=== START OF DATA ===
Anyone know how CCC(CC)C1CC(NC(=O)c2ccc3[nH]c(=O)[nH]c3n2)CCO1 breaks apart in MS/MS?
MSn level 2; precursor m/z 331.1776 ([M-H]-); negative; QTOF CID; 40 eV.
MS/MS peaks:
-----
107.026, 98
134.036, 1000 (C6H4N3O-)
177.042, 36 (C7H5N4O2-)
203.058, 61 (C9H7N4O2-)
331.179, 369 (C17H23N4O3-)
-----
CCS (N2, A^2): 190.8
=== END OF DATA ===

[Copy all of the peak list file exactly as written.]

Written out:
Anyone know how CCC(CC)C1CC(NC(=O)c2ccc3[nH]c(=O)[nH]c3n2)CCO1 breaks apart in MS/MS?
MSn level 2; precursor m/z 331.1776 ([M-H]-); negative; QTOF CID; 40 eV.
MS/MS peaks:
-----
107.026, 98
134.036, 1000 (C6H4N3O-)
177.042, 36 (C7H5N4O2-)
203.058, 61 (C9H7N4O2-)
331.179, 369 (C17H23N4O3-)
-----
CCS (N2, A^2): 190.8